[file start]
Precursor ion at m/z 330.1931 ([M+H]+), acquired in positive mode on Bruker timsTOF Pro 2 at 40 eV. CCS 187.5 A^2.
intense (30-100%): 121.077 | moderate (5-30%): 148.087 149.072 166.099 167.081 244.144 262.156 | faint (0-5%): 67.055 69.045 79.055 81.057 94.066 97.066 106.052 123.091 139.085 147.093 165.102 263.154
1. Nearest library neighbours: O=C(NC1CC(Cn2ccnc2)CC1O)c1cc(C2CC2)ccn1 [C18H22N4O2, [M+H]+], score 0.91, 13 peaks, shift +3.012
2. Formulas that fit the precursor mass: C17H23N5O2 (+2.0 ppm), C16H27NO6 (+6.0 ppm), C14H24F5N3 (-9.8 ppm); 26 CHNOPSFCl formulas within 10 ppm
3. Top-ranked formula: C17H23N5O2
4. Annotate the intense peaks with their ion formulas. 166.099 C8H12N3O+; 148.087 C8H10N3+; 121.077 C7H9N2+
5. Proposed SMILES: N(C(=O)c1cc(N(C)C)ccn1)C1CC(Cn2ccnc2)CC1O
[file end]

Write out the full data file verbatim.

Precursor ion at m/z 330.1931 ([M+H]+), acquired in positive mode on Bruker timsTOF Pro 2 at 40 eV. CCS 187.5 A^2.
intense (30-100%): 121.077 | moderate (5-30%): 148.087 149.072 166.099 167.081 244.144 262.156 | faint (0-5%): 67.055 69.045 79.055 81.057 94.066 97.066 106.052 123.091 139.085 147.093 165.102 263.154
1. Nearest library neighbours: O=C(NC1CC(Cn2ccnc2)CC1O)c1cc(C2CC2)ccn1 [C18H22N4O2, [M+H]+], score 0.91, 13 peaks, shift +3.012
2. Formulas that fit the precursor mass: C17H23N5O2 (+2.0 ppm), C16H27NO6 (+6.0 ppm), C14H24F5N3 (-9.8 ppm); 26 CHNOPSFCl formulas within 10 ppm
3. Top-ranked formula: C17H23N5O2
4. Annotate the intense peaks with their ion formulas. 166.099 C8H12N3O+; 148.087 C8H10N3+; 121.077 C7H9N2+
5. Proposed SMILES: N(C(=O)c1cc(N(C)C)ccn1)C1CC(Cn2ccnc2)CC1O